Traditionally, a newly placed implant is allowed to remain undisturbed for several weeks without any further treatment. The waiting period gives the process of osseointegration ("osseo" – bone; "integration" – fusion with) time to get started. However, in some cases it's now possible to move right to the next stage: receiving a temporary crown (replacement tooth) the same day as extraction and implant placement (figures 3 and 4).
Should You Consider Immediate Tooth Replacement?
The benefits of having an immediate single tooth replacement are clear: You won't have to wear a removable prosthesis to hide the gap in your smile, and your treatment will require the least number of office visits. The temporary crown you initially get, however, won't be permanent — it is made slightly less than full size, so it won't come into contact with other teeth when you bite and risk disturbing the developing connection between implant and bone. You'll still have to avoid chewing in the area, and you will need to have a permanent crown placed at a later date. Yet the temporary tooth will be hard to tell apart from your natural, healthy teeth.
|Figure 5: This front tooth has a fracture that goes below the gum line to the crest of bone. This tooth cannot be restored and must be removed.|
|Figure 6: A temporary crown is placed after extraction. This crown is reduced in size, to prevent contact during jaw movement and to protect the implant during healing.|
|Figure 7: The final crown is in place. Notice that the gum line looks the same as the adjacent tooth, and the implant crown looks very natural.|
However, there's a potential downside to immediate tooth replacement: Placing too much stress on an implant that hasn't yet completely fused with the underlying bone could cause the treatment to fail. The good news is that this happens rarely. In the right circumstances, research shows that the success rate of this procedure is very similar to that of delayed crown placement.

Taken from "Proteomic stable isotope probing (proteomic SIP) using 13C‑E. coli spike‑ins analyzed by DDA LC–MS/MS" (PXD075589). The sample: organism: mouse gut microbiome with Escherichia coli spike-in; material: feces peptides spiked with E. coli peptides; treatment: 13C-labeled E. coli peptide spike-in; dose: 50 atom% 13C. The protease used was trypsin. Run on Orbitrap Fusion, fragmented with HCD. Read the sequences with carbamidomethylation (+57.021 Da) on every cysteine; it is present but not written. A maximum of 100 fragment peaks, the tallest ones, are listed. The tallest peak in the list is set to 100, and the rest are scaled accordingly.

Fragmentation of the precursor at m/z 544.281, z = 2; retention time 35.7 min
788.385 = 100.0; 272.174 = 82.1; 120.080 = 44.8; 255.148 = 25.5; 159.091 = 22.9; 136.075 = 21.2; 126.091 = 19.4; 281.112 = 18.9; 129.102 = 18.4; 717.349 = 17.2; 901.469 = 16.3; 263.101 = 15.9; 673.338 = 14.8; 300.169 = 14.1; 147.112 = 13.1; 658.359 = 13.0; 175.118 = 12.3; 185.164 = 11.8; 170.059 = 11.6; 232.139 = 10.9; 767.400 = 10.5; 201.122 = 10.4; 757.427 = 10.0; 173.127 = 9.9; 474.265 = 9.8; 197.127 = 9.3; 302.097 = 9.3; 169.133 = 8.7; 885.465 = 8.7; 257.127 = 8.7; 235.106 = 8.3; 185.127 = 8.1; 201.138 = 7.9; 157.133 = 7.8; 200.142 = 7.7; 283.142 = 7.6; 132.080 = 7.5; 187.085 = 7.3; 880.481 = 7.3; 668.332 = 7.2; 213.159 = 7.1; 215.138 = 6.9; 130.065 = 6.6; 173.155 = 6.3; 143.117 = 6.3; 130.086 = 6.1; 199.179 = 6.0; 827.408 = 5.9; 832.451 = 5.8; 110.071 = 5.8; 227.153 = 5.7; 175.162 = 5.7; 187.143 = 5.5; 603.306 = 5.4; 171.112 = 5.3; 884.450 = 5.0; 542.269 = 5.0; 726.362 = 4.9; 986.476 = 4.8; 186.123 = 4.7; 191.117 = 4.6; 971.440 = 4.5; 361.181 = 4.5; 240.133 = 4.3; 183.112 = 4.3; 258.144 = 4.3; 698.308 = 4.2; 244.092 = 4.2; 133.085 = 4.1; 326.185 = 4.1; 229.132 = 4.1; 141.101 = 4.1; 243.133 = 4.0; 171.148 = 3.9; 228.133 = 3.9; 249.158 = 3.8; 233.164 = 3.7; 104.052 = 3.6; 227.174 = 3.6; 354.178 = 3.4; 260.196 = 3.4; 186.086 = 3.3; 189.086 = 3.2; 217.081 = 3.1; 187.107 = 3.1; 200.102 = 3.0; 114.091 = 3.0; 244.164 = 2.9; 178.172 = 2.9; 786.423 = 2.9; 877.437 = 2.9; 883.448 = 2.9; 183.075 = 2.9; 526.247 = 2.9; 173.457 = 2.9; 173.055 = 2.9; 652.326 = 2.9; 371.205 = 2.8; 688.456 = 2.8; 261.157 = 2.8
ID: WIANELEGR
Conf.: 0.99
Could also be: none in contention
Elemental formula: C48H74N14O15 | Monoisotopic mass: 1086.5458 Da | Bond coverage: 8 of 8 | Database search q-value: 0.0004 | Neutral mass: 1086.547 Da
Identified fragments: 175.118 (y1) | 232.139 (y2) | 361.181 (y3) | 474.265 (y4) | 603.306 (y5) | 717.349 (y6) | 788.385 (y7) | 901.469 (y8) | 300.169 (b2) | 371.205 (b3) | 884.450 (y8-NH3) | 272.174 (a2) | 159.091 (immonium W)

Which type of treatment is best for you? Your implant team (which often involves your dentist, the periodontist or oral surgeon and dental laboratory technician) will have specific recommendations based on your individual situation. In general, people who have thinner gum or bone tissue (whether due to genetic factors or resulting from a medical condition) may be better advised to consider a multi-step approach. The same is true for those who already have an asymmetric gingival (gum) display — that is, a gum line that appears uneven across the smile. It's also recommended for anyone who would have trouble eating softer foods for a period of time, or complying with instructions for post-surgical care.
But when none of those things apply, immediate tooth replacement with long-term stability is a viable option — particularly when extraction is performed with minimal trauma; when diagnostic imagery shows that minimally invasive implant placement is possible; and when your implant specialist uses specific techniques to preserve healthy gum and bone tissue.